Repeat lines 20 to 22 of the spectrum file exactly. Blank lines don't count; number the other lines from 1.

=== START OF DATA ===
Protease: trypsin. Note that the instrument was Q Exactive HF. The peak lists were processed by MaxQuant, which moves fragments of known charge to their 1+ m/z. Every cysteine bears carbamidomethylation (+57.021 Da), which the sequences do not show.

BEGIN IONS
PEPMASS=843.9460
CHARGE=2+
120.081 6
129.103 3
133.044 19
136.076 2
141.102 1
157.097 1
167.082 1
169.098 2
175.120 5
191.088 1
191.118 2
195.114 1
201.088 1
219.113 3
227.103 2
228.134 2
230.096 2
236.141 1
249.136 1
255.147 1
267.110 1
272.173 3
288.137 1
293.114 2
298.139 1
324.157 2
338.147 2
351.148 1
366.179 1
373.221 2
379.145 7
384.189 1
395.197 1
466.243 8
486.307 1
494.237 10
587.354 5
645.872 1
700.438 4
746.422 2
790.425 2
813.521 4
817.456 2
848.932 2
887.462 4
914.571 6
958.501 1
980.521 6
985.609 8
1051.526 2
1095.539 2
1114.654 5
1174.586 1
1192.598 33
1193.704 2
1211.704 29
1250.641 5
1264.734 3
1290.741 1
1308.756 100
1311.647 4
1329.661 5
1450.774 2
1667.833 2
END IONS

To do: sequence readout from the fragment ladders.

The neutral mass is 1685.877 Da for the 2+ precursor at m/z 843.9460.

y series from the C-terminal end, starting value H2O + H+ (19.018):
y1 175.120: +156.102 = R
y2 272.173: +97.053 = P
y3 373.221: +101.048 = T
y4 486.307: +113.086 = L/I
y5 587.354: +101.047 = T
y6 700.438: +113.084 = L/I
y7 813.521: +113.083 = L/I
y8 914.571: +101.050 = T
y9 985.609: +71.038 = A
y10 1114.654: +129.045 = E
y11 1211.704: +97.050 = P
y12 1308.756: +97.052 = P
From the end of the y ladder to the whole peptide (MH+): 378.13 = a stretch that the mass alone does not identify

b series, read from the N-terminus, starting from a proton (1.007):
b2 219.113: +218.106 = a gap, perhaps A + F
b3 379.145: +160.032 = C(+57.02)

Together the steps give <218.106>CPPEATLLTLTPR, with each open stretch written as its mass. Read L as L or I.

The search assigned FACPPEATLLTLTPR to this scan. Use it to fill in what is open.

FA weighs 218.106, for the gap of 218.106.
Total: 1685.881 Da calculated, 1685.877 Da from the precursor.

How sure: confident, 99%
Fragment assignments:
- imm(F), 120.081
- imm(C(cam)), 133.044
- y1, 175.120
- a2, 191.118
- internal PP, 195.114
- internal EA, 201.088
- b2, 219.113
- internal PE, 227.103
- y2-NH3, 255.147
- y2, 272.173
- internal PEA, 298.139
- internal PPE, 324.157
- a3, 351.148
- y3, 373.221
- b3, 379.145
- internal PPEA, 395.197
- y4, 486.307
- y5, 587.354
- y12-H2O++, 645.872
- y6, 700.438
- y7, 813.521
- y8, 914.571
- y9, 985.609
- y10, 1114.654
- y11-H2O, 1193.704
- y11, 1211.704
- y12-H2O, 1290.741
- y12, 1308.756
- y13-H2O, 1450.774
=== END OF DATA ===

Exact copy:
228.134 2
230.096 2
236.141 1